Energy Pipeline: Insurance costs play a role in safety, accident clean-up

Source:, June 5, 2015
By: Alison Dyer Bluemel

While penalties and regulations work to discourage safety violations in the oil and gas industry, accidents and legal fees happen, and a company’s size plays a large role in how they handle insurance to mitigate the damage.

Weld County leads Colorado in the number of active wells at 22,314 — 42 percent of the state’s total, and more than double the next leading county, Garfield — which places a lot of attention on accident regulation and clean-up for companies operating in the county.

When environmental spills happen — and they happen a lot in this fast-producing state — it draws even more attention, especially if the spill garners headlines. From 2009-13, Colorado, as an example, recorded 1,933 spills between three companies: Noble, Encana and Anadarko, according to a study by the Natural Resources Defense Council. Overall, 197 spills have occurred in Colorado in 2015, compared to 850 in 2014 and 568 in 2013, according to the Colorado Oil and Gas Conservation Commission

Aside from negative publicity from accidents, spills and other violations put companies at fiscal and legal risk that require comprehensive insurance coverage or a budget large enough to cover the incurred costs. How they handle this can split two ways: pay for insurance that covers defense costs, some site clean-up and contractor liability, or pay up to a certain amount of pocket.

For smaller companies, those that often cannot afford to pay damages out of pocket, more traditional insurance avenues offer them more protection from legal fees and operational costs following an on-site accident.

“The smaller operators may not be as fiscally fit to carry that type of insurance,” said Robin Olsen, spokeswoman for Anadarko Petroleum Corp. in Denver. “A half a million or $20,000 clean-up may be more impactful to their budget. It doesn’t work for everybody.”

In most cases, insuring their property and equipment helps reduce pollution exposure and increases employee safety, said Mike Mitchell, agency principal for Mitchell Insurance Agency in Greeley.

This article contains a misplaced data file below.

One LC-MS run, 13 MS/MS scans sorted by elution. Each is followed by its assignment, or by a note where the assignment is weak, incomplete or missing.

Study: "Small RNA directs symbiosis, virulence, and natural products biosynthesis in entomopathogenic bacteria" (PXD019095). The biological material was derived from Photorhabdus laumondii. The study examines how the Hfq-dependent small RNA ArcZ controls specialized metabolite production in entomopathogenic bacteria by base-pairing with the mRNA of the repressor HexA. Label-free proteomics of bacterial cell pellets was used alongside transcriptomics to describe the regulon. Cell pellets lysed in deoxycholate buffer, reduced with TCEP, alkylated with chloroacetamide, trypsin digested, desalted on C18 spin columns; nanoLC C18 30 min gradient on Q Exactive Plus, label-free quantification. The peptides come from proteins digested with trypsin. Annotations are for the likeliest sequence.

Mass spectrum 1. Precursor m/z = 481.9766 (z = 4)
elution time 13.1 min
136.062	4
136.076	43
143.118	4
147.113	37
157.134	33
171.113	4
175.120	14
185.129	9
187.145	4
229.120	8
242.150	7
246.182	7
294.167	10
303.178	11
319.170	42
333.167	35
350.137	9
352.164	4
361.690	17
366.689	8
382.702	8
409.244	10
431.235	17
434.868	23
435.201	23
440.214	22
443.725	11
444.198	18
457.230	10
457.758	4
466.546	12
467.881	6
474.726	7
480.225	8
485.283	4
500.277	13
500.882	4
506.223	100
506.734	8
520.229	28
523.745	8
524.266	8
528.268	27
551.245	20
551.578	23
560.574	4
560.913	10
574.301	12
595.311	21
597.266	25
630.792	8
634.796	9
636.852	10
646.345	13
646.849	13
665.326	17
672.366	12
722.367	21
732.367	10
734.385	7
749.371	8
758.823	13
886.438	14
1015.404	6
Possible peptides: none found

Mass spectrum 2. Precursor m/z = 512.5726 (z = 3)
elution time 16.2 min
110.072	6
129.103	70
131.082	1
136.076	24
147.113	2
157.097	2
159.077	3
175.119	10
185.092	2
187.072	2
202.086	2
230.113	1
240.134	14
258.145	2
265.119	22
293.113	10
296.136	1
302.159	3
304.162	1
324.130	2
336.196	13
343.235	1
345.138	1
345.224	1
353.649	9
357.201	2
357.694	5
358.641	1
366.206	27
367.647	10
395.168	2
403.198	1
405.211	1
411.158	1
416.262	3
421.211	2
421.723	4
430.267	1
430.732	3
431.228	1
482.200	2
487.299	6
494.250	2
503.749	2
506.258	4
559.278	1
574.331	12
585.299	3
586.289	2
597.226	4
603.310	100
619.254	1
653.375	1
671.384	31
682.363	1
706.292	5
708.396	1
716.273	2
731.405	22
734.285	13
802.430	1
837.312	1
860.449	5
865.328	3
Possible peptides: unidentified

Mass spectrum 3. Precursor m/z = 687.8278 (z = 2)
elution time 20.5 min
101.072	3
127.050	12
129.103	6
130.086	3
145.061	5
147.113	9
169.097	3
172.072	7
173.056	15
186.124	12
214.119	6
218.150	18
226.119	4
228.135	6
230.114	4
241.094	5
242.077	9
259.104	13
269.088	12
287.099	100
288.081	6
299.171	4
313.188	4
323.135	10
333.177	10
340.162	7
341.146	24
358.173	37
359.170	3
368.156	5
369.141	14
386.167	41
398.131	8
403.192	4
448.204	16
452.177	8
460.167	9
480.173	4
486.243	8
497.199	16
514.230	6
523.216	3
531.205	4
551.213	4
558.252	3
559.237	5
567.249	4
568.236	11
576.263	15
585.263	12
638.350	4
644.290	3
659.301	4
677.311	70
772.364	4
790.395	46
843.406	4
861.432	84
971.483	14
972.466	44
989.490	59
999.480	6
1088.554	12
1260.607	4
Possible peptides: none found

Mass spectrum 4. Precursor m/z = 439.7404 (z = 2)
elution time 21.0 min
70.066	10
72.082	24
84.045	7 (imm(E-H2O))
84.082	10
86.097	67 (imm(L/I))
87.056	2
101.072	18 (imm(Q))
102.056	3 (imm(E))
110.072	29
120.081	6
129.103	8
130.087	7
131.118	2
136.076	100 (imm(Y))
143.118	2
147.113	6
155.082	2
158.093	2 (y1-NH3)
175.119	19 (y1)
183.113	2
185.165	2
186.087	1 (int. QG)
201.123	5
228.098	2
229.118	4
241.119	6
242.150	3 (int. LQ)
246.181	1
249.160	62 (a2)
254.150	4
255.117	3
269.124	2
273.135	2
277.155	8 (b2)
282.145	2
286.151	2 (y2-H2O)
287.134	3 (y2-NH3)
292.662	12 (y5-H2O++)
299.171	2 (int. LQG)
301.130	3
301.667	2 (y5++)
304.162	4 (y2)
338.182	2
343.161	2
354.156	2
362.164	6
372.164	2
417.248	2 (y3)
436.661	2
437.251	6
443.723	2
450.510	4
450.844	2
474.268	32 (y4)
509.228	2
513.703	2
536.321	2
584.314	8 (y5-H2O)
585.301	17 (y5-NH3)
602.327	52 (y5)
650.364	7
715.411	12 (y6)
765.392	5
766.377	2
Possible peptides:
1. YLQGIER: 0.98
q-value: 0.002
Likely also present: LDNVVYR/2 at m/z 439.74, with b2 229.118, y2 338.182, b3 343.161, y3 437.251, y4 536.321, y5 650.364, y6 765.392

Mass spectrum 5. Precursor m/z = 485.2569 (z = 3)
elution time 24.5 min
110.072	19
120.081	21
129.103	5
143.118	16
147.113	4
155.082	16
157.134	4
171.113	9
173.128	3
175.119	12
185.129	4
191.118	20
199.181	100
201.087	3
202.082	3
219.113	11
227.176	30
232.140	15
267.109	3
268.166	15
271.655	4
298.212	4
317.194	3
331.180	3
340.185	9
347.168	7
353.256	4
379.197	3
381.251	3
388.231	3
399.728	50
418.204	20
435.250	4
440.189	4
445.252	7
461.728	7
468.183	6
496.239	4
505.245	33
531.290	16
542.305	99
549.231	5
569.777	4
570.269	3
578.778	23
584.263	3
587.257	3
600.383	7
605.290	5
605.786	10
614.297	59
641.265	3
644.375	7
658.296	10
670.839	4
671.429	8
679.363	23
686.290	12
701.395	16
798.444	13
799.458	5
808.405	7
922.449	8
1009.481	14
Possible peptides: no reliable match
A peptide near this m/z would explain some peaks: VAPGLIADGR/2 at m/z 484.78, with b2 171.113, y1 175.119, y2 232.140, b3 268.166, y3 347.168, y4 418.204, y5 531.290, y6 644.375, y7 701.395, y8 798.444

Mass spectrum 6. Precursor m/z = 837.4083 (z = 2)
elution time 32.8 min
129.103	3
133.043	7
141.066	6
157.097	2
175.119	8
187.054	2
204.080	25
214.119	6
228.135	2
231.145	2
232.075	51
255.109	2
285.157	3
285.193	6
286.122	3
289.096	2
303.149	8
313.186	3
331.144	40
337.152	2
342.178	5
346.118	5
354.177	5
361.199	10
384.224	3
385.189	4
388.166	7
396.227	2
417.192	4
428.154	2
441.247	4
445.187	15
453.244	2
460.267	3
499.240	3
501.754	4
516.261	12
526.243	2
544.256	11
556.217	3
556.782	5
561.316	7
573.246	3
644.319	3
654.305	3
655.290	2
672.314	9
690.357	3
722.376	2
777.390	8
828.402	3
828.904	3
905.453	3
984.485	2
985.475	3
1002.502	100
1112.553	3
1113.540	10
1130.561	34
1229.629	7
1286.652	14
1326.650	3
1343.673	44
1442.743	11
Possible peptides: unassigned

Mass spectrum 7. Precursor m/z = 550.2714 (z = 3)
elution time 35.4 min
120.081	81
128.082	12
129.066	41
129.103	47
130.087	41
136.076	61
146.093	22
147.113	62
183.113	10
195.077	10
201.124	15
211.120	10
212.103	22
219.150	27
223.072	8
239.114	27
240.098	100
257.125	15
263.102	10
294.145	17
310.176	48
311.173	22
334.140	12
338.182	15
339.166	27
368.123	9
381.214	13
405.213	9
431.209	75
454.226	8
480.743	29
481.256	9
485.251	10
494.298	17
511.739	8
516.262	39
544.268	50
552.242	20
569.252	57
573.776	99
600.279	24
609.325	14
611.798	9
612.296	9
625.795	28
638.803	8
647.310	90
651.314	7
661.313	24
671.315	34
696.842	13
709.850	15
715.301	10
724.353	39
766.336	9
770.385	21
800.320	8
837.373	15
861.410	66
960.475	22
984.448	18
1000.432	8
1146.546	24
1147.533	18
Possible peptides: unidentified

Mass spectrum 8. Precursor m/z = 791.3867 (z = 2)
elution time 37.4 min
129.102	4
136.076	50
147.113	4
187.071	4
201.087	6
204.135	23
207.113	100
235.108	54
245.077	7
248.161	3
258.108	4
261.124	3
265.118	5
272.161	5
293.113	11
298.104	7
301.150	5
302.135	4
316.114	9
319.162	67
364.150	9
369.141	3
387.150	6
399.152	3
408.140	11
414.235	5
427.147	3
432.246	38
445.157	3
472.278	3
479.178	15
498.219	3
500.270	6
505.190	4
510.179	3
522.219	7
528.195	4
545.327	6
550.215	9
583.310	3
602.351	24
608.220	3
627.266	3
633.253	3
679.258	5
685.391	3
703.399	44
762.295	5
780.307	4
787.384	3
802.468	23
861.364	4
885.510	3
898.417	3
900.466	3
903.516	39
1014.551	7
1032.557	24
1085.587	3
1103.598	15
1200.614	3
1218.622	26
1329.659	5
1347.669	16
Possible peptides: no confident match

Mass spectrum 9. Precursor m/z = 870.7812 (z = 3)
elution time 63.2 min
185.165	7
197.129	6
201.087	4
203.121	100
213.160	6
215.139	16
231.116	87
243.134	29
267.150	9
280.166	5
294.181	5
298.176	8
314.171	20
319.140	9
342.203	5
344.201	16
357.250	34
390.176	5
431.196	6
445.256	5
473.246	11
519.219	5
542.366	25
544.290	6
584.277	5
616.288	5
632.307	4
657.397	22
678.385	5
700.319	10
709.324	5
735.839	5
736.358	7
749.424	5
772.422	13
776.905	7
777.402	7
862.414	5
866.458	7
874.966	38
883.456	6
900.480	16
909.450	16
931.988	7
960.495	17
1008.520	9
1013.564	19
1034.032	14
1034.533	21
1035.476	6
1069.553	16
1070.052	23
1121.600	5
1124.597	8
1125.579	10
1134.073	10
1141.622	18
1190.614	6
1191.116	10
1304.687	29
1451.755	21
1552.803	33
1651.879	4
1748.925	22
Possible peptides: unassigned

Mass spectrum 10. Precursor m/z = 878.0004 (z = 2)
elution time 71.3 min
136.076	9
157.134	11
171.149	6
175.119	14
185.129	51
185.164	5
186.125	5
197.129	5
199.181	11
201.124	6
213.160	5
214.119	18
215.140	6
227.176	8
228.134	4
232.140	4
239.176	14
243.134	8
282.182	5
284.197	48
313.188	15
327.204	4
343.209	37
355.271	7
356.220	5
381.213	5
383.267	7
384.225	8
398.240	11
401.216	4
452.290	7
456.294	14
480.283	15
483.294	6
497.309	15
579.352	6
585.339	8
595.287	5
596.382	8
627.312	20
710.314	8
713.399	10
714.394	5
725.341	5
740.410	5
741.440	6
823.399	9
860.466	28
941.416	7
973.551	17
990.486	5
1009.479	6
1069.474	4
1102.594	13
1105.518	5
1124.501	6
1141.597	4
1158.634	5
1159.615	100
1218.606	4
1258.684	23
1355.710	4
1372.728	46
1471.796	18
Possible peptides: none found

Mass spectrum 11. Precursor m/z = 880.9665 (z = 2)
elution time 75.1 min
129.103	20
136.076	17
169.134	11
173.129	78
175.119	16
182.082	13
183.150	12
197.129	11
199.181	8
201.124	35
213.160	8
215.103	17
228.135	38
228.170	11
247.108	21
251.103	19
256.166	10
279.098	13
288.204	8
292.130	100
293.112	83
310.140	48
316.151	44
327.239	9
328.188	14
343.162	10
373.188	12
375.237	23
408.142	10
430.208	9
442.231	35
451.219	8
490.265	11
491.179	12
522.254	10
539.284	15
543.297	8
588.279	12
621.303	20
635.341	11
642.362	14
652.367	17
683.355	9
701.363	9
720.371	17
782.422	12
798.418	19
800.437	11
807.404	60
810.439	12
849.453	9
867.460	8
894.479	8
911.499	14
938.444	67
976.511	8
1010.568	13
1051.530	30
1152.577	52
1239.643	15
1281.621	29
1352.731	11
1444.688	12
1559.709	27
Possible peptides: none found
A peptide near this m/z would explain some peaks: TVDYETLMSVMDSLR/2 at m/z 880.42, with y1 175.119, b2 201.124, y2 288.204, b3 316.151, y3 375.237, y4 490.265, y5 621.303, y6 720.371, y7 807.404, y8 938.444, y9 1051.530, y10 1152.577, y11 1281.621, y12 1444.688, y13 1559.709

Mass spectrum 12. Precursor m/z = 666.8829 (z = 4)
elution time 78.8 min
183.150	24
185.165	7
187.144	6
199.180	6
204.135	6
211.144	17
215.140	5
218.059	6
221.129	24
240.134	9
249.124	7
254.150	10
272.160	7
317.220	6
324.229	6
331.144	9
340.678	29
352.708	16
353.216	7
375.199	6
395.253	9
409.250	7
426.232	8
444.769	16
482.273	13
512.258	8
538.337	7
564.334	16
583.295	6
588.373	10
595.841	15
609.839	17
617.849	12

“Pollution exposures are one of the bigger exposures most of these companies have,” he said. “You have to be careful that you have the proper coverage.”

If a spill occurs, Mitchell said these insurance policies also must cover clean-up and legal fees.

Insurance also protects site operators from damages done by contracted workers and ancillary companies. If someone that does not directly work for the operator causes an accident, the oil and gas company, not that person’s employer, is generally held responsible, he said.

“Attorneys will always go after the one doing the work and the one who hired the work,” Mitchell said.

However, for smaller companies, a lack of business history, location, inclement weather risks and a history of accidents can hike insurance premiums, he said.

“Weld County has its own unique circumstances because of the oil field they’re in,” Mitchell said. “Also, weather plays a role in vehicle, pump and claims coverage.”

While these factors do not uniquely affect smaller companies, larger oil and gas companies or ancillary businesses — such as trucking — often choose to pay fees normally covered by insurance out of pocket up to a certain amount, Olsen said.

In Anadarko’s case, their insurance threshold kicks in when expenses exceed $1 million, said Korby Bracken, health, safety and environmental director for Anadarko.

“We do have insurance for those incidents that are outside of a current threshold (number),” Olsen said. “We cover the cost for anything below that threshold.”

The decision comes from weighing the cost of annual insurance against the amount incidents would cost annually.

“Very seldom do we ever hit an event that would cause us to need other insurance,” Bracken said.

To avoid risk associated with accidents caused by contractors, Bracken said contractors are required to provide their own coverage to ensure that the company is not unduly impacted.

“If something were to occur on our location and it’s their fault then they are covered,” he said.

Bracken noted that the fact that clean-up money comes from company funds does not motivate them any more or less to avoid incidents such as spills.

“Regardless of what the cost is our goal is zero,” he said. “We do everything we can to be productive and prevent spills. We never like to incur costs for environmental clean-ups.”

Contrary to smaller companies, larger corporations similar to Anadarko budget for possible clean-up costs and facility modification during regular fiscal year talks, Bracken said, and “incur them as normal operating business” costs.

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